Lull in Potash Production Trims Saskatchewan’s Economic Growth: RBC Economics
December 13, 2012 (Source: CNW) — Rising inventories have led to large cutbacks in potash production in Saskatchewan, which is ultimately weighing on economic growth, according to the latest RBC Economics Provincial Outlook released today by RBC Economics Research. In wake of these production cutbacks, RBC’s forecast for Saskatchewan has been revised downward – to 2.8 per cent in 2012 and 3.5 per cent in 2013 (from 3.6 per cent in 2012 and 4.0 per cent in 2013). At these rates of economic growth, Saskatchewan is expected to remain a growth leader in Canada in 2013 and 2014.
“It seems that emerging economies are holding back on purchases of potash until long-term agreements have been signed with major producers in the province,” said Craig Wright, senior vice-president and chief economist, RBC. “Although some recently announced production shutdowns extend into early 2013, we expect that activity will steadily recover as sales agreements are reached with major overseas customers.”
The Outlook also anticipates that drought conditions in the U.S. midwest will prompt producers to aggressively attempt to bolster crop yields, resulting in increased demand for fertilizer and, in turn, potash. RBC assumes that after an expected increase of 1.5 per cent in 2012, mining production will expand by a more robust 4.5 per cent in 2013.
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RBC notes that the downward revision to overall GDP growth this year also reflects indications that canola production will drop below 2011 harvest rather than the increase previously assumed. Though 2012 wheat harvest is expected to surpass 2011 levels, this offsets the canola production drop, resulting in unchanged production volumes of the province’s three main field crops, including barley.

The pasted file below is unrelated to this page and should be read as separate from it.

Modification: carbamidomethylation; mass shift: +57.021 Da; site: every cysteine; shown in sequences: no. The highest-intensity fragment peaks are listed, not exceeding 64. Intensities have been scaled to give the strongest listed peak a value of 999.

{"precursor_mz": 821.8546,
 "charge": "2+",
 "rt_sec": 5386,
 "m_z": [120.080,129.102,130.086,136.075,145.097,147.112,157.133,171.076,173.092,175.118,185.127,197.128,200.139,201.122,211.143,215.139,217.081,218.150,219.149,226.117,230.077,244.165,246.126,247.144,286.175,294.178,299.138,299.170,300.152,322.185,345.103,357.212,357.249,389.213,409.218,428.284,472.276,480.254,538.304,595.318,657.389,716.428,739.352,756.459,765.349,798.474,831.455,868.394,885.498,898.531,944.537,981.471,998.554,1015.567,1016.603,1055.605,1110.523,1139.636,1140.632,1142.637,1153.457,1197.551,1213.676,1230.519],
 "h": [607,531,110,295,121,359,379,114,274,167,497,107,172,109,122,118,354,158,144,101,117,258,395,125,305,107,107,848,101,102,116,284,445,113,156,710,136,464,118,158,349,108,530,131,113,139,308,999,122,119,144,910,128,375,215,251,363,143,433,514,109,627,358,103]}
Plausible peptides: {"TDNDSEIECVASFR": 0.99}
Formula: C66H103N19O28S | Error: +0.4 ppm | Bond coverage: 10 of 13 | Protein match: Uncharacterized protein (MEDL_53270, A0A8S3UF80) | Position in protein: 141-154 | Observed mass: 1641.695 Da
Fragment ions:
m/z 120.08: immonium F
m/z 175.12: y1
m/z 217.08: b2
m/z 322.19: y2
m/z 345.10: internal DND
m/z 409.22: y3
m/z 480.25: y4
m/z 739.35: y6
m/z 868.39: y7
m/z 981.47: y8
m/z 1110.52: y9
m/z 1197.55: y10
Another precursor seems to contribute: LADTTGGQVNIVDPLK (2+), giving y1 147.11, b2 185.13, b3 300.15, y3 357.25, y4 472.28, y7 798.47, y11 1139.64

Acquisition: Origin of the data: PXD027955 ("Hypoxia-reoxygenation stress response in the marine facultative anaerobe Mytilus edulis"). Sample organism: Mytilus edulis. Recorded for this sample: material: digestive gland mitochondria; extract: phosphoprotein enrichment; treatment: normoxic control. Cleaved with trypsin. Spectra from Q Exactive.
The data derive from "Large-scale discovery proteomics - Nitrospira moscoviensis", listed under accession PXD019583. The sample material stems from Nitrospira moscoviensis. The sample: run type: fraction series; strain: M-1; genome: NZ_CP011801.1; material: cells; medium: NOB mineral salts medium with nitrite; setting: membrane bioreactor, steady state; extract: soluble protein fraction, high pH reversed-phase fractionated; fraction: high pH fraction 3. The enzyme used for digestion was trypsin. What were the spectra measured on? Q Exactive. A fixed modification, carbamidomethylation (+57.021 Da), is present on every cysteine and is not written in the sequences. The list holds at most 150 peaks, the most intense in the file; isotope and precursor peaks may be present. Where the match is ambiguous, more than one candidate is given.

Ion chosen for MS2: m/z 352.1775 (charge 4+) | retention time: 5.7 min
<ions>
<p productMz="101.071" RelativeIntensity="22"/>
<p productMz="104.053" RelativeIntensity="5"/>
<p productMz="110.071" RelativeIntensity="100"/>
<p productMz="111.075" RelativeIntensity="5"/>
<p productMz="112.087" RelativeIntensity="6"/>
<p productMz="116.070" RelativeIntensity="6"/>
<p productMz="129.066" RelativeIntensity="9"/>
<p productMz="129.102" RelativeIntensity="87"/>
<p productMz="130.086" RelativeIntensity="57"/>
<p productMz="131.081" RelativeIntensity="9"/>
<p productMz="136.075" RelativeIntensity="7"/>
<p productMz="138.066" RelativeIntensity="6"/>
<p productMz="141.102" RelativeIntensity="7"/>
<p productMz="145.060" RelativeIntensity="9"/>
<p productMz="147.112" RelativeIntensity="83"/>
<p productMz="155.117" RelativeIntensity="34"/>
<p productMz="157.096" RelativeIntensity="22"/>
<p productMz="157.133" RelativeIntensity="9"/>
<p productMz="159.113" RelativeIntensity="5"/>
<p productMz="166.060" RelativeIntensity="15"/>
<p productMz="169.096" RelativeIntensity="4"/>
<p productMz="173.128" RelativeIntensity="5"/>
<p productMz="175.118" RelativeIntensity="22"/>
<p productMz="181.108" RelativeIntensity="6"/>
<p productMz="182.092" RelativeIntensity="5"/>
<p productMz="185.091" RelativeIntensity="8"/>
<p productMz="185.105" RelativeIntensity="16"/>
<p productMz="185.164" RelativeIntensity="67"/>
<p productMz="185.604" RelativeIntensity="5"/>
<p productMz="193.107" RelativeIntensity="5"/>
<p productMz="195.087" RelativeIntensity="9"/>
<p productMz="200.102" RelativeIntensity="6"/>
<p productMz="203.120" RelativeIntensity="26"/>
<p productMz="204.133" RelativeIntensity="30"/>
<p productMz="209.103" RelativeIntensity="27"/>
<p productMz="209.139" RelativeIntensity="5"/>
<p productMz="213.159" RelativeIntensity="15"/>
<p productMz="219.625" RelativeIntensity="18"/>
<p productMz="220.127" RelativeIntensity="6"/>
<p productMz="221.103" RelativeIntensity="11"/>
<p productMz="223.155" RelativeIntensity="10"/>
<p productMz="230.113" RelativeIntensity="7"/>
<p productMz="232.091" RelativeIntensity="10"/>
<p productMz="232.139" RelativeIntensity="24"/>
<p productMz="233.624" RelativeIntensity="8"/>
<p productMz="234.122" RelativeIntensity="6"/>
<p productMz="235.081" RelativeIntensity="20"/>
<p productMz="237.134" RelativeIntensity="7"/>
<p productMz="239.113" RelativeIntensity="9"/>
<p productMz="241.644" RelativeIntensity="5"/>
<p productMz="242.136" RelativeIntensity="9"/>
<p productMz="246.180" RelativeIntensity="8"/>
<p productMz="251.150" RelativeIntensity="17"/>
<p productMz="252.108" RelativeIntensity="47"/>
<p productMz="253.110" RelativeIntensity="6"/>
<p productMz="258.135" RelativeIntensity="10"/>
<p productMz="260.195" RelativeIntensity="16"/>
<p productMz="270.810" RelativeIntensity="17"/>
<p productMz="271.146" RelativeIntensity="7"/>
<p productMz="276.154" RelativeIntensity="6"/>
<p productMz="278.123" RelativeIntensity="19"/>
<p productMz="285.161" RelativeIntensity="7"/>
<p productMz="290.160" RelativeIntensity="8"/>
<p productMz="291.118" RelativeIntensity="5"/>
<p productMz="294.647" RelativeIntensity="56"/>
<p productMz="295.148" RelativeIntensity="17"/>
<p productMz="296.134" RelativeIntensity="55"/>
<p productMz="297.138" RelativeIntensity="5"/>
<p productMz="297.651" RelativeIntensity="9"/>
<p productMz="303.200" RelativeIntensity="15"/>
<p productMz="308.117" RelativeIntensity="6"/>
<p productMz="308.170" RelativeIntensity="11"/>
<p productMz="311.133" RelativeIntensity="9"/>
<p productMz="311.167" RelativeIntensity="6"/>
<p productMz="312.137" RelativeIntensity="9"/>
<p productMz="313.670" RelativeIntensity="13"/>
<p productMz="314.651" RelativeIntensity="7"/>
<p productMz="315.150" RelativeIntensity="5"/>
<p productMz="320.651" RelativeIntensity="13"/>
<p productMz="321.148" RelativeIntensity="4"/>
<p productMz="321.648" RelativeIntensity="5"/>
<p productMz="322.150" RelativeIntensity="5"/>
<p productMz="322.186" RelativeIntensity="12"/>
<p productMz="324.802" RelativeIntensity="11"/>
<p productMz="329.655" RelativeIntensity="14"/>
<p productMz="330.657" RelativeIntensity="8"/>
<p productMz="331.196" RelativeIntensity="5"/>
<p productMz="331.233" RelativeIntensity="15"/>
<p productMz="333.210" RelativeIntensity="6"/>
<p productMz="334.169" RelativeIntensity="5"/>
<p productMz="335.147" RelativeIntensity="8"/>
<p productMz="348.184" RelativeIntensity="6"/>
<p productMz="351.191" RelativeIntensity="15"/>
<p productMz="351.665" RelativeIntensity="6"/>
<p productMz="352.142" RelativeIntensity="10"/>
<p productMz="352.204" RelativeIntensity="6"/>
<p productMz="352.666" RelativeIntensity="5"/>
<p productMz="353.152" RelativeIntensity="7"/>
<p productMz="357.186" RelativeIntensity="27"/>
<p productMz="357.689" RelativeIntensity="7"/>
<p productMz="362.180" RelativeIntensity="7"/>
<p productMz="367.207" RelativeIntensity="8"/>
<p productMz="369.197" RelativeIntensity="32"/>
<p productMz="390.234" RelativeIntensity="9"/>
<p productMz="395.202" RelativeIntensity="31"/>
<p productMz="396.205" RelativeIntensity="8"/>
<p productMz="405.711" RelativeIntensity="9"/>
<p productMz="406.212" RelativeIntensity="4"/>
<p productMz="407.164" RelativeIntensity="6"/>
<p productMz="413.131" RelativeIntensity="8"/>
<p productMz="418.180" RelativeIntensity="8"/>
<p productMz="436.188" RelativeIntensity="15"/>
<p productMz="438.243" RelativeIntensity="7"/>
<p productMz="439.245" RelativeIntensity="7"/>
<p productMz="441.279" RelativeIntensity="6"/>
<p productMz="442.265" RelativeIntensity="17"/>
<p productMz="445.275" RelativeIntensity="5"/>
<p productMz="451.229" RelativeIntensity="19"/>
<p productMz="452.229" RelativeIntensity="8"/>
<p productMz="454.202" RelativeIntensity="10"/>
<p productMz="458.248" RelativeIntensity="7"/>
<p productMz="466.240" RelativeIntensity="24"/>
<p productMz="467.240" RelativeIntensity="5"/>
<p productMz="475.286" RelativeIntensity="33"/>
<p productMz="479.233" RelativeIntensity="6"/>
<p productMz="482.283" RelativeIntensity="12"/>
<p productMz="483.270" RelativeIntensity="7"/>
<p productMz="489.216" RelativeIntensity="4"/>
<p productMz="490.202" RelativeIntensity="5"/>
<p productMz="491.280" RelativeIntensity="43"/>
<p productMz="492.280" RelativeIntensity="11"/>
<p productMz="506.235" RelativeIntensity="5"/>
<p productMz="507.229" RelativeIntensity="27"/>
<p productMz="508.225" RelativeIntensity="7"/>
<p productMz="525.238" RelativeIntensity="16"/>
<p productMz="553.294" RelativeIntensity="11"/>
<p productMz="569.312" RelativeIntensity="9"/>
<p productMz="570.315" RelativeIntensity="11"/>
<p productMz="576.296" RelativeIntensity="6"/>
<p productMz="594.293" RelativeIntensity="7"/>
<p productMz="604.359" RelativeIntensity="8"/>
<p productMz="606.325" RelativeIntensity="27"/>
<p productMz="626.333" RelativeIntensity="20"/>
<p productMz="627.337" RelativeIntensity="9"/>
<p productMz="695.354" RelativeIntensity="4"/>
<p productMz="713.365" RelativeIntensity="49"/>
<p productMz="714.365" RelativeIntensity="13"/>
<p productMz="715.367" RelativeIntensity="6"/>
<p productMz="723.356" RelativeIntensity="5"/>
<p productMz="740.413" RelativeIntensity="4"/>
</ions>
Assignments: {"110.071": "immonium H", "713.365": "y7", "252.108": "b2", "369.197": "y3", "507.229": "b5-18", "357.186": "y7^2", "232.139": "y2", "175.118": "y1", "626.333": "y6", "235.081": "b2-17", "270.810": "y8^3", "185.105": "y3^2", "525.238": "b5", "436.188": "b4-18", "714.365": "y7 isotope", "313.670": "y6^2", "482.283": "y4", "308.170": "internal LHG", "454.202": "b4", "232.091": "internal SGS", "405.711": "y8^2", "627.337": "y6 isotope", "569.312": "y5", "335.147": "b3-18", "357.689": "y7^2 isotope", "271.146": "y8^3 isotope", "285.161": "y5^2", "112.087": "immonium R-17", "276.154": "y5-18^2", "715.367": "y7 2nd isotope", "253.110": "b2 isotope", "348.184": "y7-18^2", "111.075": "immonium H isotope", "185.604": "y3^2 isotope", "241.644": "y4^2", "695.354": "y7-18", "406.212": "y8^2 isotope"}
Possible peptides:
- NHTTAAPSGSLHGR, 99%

Historically robust demand for potash and other key provincial natural resources will support continued strength in business investment and producers expanding production capacity. This will propel construction spending to 5.5 per cent in 2013.
Additionally, provincial retail spending numbers show high commodity prices are not only contributing to an increase in capital spending but also boosting incomes and fueling strong employment gains in Saskatchewan. This lift was evident in the third quarter of 2012, when nominal retail sales were up over eight per cent on a year-over-year basis compared to only two per cent nationally. RBC expects this relative strength to continue through the forecast.
“The rebound in mining output alongside continued strength in construction and retail spending should result in growth of 3.5 per cent next year,” added Wright. “Saskatchewan will remain a growth leader in the country through to 2014.”
The RBC Economics Provincial Outlook assesses the provinces according to economic growth, employment growth, unemployment rates, retail sales, housing starts and consumer price indices. The full report and provincial details are available online of 8 a.m. ET today at rbc.com/economics/market/pdf/provfcst.pdf.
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